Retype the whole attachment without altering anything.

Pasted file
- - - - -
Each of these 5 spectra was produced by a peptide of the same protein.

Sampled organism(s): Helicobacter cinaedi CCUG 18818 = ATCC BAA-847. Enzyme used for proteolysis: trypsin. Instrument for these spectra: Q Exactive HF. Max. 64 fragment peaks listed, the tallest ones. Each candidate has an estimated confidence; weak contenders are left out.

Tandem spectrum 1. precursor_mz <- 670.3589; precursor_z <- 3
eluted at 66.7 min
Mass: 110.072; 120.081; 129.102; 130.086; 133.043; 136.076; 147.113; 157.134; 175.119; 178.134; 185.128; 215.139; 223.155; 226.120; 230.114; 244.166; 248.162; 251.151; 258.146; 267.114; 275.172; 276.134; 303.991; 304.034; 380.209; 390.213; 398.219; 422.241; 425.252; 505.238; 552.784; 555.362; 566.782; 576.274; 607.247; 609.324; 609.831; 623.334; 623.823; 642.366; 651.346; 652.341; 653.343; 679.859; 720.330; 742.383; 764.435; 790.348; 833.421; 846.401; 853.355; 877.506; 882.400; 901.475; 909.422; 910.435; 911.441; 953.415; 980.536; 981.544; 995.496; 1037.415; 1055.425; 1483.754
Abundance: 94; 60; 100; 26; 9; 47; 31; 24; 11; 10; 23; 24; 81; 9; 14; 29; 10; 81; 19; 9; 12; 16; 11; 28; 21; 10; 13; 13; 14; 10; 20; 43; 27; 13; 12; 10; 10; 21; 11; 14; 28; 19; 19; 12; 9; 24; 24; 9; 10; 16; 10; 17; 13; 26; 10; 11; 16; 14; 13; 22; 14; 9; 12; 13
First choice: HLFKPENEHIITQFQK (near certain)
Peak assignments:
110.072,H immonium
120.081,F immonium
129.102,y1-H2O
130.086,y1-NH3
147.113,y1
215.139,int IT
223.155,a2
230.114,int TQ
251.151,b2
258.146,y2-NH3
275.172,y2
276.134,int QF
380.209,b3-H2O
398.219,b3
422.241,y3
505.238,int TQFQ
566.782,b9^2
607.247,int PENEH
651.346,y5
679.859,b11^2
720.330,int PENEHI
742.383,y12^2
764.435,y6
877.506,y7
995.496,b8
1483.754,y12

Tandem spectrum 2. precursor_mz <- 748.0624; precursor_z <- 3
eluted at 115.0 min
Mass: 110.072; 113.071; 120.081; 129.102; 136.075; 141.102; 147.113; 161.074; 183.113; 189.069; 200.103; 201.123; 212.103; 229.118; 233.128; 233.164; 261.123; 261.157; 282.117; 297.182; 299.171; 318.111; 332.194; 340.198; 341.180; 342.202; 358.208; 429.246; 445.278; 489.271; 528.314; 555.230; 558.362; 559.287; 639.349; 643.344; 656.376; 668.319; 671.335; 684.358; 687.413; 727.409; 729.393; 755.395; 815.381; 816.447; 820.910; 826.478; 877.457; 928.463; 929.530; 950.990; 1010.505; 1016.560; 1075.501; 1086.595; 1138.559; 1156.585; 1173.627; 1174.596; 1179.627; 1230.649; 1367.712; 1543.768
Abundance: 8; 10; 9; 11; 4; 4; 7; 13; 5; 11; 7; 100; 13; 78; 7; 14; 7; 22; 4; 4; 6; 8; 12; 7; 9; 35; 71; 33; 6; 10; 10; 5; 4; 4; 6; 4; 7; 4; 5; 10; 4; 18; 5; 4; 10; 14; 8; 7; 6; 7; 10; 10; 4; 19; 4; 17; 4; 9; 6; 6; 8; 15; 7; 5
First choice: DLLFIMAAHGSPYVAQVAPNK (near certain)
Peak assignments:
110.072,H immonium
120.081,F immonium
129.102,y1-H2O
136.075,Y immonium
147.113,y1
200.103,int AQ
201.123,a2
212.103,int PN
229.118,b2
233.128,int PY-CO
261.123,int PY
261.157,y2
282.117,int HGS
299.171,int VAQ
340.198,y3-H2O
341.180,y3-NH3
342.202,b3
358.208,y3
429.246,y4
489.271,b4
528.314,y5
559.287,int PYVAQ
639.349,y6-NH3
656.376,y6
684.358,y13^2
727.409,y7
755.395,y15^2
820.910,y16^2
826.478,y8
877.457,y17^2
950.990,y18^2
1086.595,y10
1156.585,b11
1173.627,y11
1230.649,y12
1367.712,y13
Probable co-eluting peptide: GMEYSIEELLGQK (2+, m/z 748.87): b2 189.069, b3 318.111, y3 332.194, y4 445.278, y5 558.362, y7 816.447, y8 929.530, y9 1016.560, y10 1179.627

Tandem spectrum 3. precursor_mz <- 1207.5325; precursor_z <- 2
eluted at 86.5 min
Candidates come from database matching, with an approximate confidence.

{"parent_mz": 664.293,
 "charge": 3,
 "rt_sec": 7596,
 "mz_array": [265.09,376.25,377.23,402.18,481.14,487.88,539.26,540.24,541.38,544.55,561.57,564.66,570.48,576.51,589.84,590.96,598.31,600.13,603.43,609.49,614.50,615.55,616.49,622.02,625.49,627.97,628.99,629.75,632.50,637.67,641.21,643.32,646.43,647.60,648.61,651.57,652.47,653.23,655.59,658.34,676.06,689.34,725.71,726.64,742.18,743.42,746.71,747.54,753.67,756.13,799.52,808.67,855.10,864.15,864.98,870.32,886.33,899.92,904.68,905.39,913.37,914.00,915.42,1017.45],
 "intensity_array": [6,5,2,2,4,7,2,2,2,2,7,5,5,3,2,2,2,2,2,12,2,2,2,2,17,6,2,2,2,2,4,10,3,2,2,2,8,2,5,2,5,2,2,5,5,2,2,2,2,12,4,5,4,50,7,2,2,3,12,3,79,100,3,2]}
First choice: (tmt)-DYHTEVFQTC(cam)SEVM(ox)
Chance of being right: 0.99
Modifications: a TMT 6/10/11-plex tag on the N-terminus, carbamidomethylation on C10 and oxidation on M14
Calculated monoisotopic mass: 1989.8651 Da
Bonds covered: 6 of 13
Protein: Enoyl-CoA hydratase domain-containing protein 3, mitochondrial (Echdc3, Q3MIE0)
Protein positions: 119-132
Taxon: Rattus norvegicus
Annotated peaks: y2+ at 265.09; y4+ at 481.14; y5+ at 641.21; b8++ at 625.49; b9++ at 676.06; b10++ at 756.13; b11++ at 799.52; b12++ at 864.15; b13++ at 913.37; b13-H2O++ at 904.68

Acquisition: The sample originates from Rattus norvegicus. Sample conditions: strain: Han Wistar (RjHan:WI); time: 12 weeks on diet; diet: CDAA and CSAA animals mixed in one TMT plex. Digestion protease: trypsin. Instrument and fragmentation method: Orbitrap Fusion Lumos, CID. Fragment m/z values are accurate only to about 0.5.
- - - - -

Each of these 5 spectra was produced by a peptide of the same protein.

Sampled organism(s): Helicobacter cinaedi CCUG 18818 = ATCC BAA-847. Enzyme used for proteolysis: trypsin. Instrument for these spectra: Q Exactive HF. Max. 64 fragment peaks listed, the tallest ones. Each candidate has an estimated confidence; weak contenders are left out.

Tandem spectrum 1. precursor_mz <- 670.3589; precursor_z <- 3
eluted at 66.7 min
Mass: 110.072; 120.081; 129.102; 130.086; 133.043; 136.076; 147.113; 157.134; 175.119; 178.134; 185.128; 215.139; 223.155; 226.120; 230.114; 244.166; 248.162; 251.151; 258.146; 267.114; 275.172; 276.134; 303.991; 304.034; 380.209; 390.213; 398.219; 422.241; 425.252; 505.238; 552.784; 555.362; 566.782; 576.274; 607.247; 609.324; 609.831; 623.334; 623.823; 642.366; 651.346; 652.341; 653.343; 679.859; 720.330; 742.383; 764.435; 790.348; 833.421; 846.401; 853.355; 877.506; 882.400; 901.475; 909.422; 910.435; 911.441; 953.415; 980.536; 981.544; 995.496; 1037.415; 1055.425; 1483.754
Abundance: 94; 60; 100; 26; 9; 47; 31; 24; 11; 10; 23; 24; 81; 9; 14; 29; 10; 81; 19; 9; 12; 16; 11; 28; 21; 10; 13; 13; 14; 10; 20; 43; 27; 13; 12; 10; 10; 21; 11; 14; 28; 19; 19; 12; 9; 24; 24; 9; 10; 16; 10; 17; 13; 26; 10; 11; 16; 14; 13; 22; 14; 9; 12; 13
First choice: HLFKPENEHIITQFQK (near certain)
Peak assignments:
110.072,H immonium
120.081,F immonium
129.102,y1-H2O
130.086,y1-NH3
147.113,y1
215.139,int IT
223.155,a2
230.114,int TQ
251.151,b2
258.146,y2-NH3
275.172,y2
276.134,int QF
380.209,b3-H2O
398.219,b3
422.241,y3
505.238,int TQFQ
566.782,b9^2
607.247,int PENEH
651.346,y5
679.859,b11^2
720.330,int PENEHI
742.383,y12^2
764.435,y6
877.506,y7
995.496,b8
1483.754,y12

Tandem spectrum 2. precursor_mz <- 748.0624; precursor_z <- 3
eluted at 115.0 min
Mass: 110.072; 113.071; 120.081; 129.102; 136.075; 141.102; 147.113; 161.074; 183.113; 189.069; 200.103; 201.123; 212.103; 229.118; 233.128; 233.164; 261.123; 261.157; 282.117; 297.182; 299.171; 318.111; 332.194; 340.198; 341.180; 342.202; 358.208; 429.246; 445.278; 489.271; 528.314; 555.230; 558.362; 559.287; 639.349; 643.344; 656.376; 668.319; 671.335; 684.358; 687.413; 727.409; 729.393; 755.395; 815.381; 816.447; 820.910; 826.478; 877.457; 928.463; 929.530; 950.990; 1010.505; 1016.560; 1075.501; 1086.595; 1138.559; 1156.585; 1173.627; 1174.596; 1179.627; 1230.649; 1367.712; 1543.768
Abundance: 8; 10; 9; 11; 4; 4; 7; 13; 5; 11; 7; 100; 13; 78; 7; 14; 7; 22; 4; 4; 6; 8; 12; 7; 9; 35; 71; 33; 6; 10; 10; 5; 4; 4; 6; 4; 7; 4; 5; 10; 4; 18; 5; 4; 10; 14; 8; 7; 6; 7; 10; 10; 4; 19; 4; 17; 4; 9; 6; 6; 8; 15; 7; 5
First choice: DLLFIMAAHGSPYVAQVAPNK (near certain)
Peak assignments:
110.072,H immonium
120.081,F immonium
129.102,y1-H2O
136.075,Y immonium
147.113,y1
200.103,int AQ
201.123,a2
212.103,int PN
229.118,b2
233.128,int PY-CO
261.123,int PY
261.157,y2
282.117,int HGS
299.171,int VAQ
340.198,y3-H2O
341.180,y3-NH3
342.202,b3
358.208,y3
429.246,y4
489.271,b4
528.314,y5
559.287,int PYVAQ
639.349,y6-NH3
656.376,y6
684.358,y13^2
727.409,y7
755.395,y15^2
820.910,y16^2
826.478,y8
877.457,y17^2
950.990,y18^2
1086.595,y10
1156.585,b11
1173.627,y11
1230.649,y12
1367.712,y13
Probable co-eluting peptide: GMEYSIEELLGQK (2+, m/z 748.87): b2 189.069, b3 318.111, y3 332.194, y4 445.278, y5 558.362, y7 816.447, y8 929.530, y9 1016.560, y10 1179.627

Tandem spectrum 3. precursor_mz <- 1207.5325; precursor_z <- 2
eluted at 86.5 min
Candidates come from database matching, with an approximate confidence.

{"parent_mz": 664.293,
 "charge": 3,
 "rt_sec": 7596,
 "mz_array": [265.09,376.25,377.23,402.18,481.14,487.88,539.26,540.24,541.38,544.55,561.57,564.66,570.48,576.51,589.84,590.96,598.31,600.13,603.43,609.49,614.50,615.55,616.49,622.02,625.49,627.97,628.99,629.75,632.50,637.67,641.21,643.32,646.43,647.60,648.61,651.57,652.47,653.23,655.59,658.34,676.06,689.34,725.71,726.64,742.18,743.42,746.71,747.54,753.67,756.13,799.52,808.67,855.10,864.15,864.98,870.32,886.33,899.92,904.68,905.39,913.37,914.00,915.42,1017.45],
 "intensity_array": [6,5,2,2,4,7,2,2,2,2,7,5,5,3,2,2,2,2,2,12,2,2,2,2,17,6,2,2,2,2,4,10,3,2,2,2,8,2,5,2,5,2,2,5,5,2,2,2,2,12,4,5,4,50,7,2,2,3,12,3,79,100,3,2]}
First choice: (tmt)-DYHTEVFQTC(cam)SEVM(ox)
Chance of being right: 0.99
Modifications: a TMT 6/10/11-plex tag on the N-terminus, carbamidomethylation on C10 and oxidation on M14
Calculated monoisotopic mass: 1989.8651 Da
Bonds covered: 6 of 13
Protein: Enoyl-CoA hydratase domain-containing protein 3, mitochondrial (Echdc3, Q3MIE0)
Protein positions: 119-132
Taxon: Rattus norvegicus
Annotated peaks: y2+ at 265.09; y4+ at 481.14; y5+ at 641.21; b8++ at 625.49; b9++ at 676.06; b10++ at 756.13; b11++ at 799.52; b12++ at 864.15; b13++ at 913.37; b13-H2O++ at 904.68

Acquisition: The sample originates from Rattus norvegicus. Sample conditions: strain: Han Wistar (RjHan:WI); time: 12 weeks on diet; diet: CDAA and CSAA animals mixed in one TMT plex. Digestion protease: trypsin. Instrument and fragmentation method: Orbitrap Fusion Lumos, CID. Fragment m/z values are accurate only to about 0.5.